CNET también está disponible en español.

Ir a español

Don't show this again

Internet

John Oliver mocks China’s president, gets scrubbed from Weibo

They didn’t even have to snap their fingers to make him disappear from China’s internet.

Young man holds a smart device while using Weibo app

Weibo, China's answer to Twitter, is one of the country's most popular social media platforms.

studioEAST/Getty Images

After John Oliver roasted Chinese president Xi Jinping on Last Week Tonight, what happened next came as no surprise.

China's Twitter-equivalent Weibo moved to remove all mention of Oliver's episode where he mocked Xi and his rise to power, the New York Times reported Thursday.

CNET tried to publish a post mentioning "John Oliver" on Weibo, but the post was barred because it wasn't compliant with China's laws. 

Doing a quick search on "John Oliver" and "Xiao Jiong" (a Chinese nickname for the broadcaster that sounds like Little John), we were first redirected to a page saying the service was temporarily unavailable. When the pages finally loaded, no post mentioning the episode or the subsequent censorship could be found. Posts discussing earlier episodes were still available though.

A few posts did manage to escape the censors: When we searched Jiong Gan Lan (another Chinese nickname, this time one that loosely translates to John Olive), a few posts mentioning the censorship appeared, with one even featuring the original video. Searches for other topics loaded as usual.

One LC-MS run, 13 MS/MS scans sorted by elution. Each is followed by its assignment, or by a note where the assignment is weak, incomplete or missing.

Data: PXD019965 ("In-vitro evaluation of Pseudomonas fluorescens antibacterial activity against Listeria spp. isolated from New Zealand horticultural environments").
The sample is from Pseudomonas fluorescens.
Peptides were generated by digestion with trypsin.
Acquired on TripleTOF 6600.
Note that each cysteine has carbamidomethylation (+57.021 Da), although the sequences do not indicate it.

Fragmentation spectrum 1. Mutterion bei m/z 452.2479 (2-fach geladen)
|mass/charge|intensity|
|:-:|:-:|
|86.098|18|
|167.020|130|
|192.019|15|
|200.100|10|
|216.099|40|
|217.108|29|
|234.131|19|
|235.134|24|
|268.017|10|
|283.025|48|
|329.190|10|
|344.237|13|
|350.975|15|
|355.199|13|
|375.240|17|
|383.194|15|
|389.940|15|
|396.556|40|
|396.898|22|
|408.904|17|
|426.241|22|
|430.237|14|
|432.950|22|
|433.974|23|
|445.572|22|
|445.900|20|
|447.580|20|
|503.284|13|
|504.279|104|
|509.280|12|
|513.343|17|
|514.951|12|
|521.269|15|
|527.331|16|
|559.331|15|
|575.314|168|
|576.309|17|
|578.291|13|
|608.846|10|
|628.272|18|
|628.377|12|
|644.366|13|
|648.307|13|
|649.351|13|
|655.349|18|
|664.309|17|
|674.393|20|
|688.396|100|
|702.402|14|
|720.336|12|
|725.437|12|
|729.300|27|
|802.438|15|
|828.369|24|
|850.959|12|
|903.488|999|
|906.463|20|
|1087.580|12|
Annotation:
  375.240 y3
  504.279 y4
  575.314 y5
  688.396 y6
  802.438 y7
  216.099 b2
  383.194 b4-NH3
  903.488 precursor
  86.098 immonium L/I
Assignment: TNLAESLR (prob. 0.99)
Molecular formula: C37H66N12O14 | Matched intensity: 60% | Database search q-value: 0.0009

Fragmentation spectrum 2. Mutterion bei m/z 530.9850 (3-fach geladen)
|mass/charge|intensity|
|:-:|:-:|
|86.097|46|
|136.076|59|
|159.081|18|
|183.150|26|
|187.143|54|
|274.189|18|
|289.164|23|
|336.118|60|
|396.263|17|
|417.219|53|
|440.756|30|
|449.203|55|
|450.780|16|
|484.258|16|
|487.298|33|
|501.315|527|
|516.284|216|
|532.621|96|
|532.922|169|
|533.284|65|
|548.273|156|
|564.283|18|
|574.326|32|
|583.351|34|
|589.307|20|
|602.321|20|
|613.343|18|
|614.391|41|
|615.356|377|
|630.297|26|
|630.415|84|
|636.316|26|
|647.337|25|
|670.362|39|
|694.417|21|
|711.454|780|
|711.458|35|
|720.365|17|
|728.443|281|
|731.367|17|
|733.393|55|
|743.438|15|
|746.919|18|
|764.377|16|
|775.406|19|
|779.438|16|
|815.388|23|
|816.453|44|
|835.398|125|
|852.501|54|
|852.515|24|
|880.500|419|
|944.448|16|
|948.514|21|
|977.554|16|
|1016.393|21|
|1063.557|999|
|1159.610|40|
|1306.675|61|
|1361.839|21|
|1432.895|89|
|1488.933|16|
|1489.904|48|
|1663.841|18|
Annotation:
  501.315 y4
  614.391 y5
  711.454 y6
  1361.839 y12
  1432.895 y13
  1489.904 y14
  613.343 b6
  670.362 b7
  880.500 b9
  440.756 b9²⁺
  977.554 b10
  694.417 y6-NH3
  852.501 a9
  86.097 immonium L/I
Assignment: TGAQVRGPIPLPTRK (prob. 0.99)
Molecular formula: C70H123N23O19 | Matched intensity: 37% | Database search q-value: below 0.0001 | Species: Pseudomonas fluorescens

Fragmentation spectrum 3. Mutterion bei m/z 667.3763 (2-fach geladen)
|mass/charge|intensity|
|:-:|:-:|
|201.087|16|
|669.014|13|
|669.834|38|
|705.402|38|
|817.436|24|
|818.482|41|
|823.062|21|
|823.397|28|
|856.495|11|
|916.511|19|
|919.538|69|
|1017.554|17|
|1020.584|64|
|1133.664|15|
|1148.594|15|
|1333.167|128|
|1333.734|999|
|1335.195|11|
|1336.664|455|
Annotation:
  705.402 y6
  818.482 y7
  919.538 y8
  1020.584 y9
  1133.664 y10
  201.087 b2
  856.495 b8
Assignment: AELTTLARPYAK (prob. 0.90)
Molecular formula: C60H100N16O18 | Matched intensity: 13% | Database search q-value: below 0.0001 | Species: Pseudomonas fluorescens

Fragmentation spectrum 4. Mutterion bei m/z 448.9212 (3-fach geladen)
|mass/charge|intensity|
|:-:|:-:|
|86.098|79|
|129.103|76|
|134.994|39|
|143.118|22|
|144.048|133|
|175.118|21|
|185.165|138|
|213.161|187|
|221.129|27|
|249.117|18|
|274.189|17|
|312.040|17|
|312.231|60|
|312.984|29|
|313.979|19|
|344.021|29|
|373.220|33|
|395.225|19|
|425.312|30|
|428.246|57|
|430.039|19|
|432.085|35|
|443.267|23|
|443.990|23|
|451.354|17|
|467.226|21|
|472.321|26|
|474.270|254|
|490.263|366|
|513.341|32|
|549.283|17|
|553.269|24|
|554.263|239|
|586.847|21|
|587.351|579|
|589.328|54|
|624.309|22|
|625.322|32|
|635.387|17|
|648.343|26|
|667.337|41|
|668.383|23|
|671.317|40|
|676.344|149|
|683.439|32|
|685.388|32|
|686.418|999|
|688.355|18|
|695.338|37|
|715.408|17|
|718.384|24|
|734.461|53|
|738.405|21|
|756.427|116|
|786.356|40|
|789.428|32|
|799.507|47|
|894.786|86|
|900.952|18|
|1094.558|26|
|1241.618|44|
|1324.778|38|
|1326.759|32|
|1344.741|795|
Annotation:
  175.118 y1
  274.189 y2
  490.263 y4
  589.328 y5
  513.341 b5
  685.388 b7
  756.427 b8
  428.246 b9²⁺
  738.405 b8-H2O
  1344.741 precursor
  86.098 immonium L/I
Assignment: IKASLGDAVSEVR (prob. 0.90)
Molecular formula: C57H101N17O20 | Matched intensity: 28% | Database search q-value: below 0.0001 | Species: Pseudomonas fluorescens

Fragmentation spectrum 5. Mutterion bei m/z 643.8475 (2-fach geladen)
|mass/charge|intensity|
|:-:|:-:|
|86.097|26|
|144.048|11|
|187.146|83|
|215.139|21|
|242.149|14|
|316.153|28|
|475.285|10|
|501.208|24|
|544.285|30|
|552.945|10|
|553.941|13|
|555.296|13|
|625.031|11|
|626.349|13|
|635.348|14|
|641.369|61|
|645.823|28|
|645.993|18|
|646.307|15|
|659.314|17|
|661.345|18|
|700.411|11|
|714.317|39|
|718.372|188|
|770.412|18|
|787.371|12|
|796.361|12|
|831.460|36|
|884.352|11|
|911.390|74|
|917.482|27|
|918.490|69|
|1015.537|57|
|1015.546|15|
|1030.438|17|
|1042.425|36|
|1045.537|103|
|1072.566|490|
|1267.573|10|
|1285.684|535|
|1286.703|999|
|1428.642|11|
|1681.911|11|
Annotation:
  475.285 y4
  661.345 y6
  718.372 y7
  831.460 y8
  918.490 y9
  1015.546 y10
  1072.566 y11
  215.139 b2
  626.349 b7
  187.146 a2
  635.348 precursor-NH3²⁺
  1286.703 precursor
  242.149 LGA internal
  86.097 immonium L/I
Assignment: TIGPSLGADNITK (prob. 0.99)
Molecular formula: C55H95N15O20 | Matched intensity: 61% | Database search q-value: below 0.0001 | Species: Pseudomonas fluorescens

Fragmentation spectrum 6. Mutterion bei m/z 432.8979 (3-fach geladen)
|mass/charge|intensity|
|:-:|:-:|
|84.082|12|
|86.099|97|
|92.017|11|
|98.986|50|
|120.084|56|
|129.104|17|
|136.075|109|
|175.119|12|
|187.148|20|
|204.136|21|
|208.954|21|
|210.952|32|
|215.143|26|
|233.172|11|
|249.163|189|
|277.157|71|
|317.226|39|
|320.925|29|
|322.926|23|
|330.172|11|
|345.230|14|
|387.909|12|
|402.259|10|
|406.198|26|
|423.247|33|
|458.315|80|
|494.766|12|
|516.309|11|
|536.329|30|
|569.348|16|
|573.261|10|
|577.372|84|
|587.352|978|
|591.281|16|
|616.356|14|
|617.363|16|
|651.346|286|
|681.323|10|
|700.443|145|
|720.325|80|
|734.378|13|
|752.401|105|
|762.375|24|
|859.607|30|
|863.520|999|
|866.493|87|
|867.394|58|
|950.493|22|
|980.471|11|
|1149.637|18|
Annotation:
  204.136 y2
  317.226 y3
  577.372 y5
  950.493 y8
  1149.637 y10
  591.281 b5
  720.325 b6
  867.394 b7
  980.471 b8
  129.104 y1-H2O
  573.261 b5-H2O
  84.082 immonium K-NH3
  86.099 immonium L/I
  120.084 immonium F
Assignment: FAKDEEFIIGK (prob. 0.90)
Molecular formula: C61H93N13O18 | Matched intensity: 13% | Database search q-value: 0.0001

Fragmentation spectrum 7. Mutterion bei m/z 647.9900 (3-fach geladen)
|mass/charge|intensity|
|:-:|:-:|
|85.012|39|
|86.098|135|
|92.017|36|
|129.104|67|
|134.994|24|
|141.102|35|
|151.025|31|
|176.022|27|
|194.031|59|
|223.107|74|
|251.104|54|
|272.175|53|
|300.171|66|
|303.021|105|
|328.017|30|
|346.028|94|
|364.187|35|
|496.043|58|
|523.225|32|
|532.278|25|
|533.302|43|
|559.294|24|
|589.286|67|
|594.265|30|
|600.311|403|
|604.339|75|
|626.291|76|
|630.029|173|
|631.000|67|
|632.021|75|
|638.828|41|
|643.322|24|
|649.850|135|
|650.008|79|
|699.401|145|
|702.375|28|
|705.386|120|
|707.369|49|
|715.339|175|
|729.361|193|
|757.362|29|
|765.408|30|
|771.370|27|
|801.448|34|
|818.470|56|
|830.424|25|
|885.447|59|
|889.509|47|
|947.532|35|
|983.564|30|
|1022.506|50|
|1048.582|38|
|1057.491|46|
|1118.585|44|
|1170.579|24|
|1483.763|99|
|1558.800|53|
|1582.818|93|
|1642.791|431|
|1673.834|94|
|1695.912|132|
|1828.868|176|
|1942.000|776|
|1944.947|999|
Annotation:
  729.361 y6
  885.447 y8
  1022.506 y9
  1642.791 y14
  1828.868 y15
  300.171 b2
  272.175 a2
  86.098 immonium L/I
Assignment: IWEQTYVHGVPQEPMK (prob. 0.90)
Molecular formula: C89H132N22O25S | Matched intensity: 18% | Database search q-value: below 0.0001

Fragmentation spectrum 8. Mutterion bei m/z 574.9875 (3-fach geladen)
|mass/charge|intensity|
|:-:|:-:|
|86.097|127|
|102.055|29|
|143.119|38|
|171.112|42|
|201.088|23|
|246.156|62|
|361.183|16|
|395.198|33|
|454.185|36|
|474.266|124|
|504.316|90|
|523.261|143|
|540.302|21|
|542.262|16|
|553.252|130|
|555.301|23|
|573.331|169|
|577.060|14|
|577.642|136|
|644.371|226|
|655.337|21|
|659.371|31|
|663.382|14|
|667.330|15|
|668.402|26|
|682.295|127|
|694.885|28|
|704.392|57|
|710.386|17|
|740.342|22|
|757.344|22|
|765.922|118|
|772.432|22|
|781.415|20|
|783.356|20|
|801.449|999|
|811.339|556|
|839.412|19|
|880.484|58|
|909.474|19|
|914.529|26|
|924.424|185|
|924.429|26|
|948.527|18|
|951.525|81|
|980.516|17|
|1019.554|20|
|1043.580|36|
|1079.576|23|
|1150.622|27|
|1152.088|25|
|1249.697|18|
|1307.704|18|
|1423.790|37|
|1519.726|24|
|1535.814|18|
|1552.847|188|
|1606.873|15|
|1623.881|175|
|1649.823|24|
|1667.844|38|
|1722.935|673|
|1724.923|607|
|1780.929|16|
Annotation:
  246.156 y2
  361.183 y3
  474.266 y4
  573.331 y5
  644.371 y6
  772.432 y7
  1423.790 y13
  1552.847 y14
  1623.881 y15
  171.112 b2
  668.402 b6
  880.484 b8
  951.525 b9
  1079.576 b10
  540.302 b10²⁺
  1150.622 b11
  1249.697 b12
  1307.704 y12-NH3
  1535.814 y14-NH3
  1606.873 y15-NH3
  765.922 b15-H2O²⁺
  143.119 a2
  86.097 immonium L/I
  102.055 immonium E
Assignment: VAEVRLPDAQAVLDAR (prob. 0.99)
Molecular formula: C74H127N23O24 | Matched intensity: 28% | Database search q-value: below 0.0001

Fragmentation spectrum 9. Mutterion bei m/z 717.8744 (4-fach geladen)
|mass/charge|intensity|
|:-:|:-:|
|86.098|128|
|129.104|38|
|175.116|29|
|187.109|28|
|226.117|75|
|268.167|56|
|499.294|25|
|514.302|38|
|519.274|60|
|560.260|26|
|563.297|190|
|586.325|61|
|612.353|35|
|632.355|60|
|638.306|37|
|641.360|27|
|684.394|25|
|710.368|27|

China is notorious for its tight grip on the internet, forcing local social media platforms to implement self-censorship in order to stay compliant with the country's stringent laws. Foreign media such as Facebook, Google and Twitter are kept out of China, where the ruling party banishes talk it deems to undermine or criticise the government and its president. In one instance, cartoon bear Winnie the Pooh was removed from China's internet because users drew parallels between the bear and Xi. 

Now playing: Watch this: China turns to tech to monitor, shame, rate citizens
1:58

Cambridge Analytica: Everything you need to know about Facebook's data mining scandal.

Tech Enabled: CNET chronicles tech's role in providing new kinds of accessibility.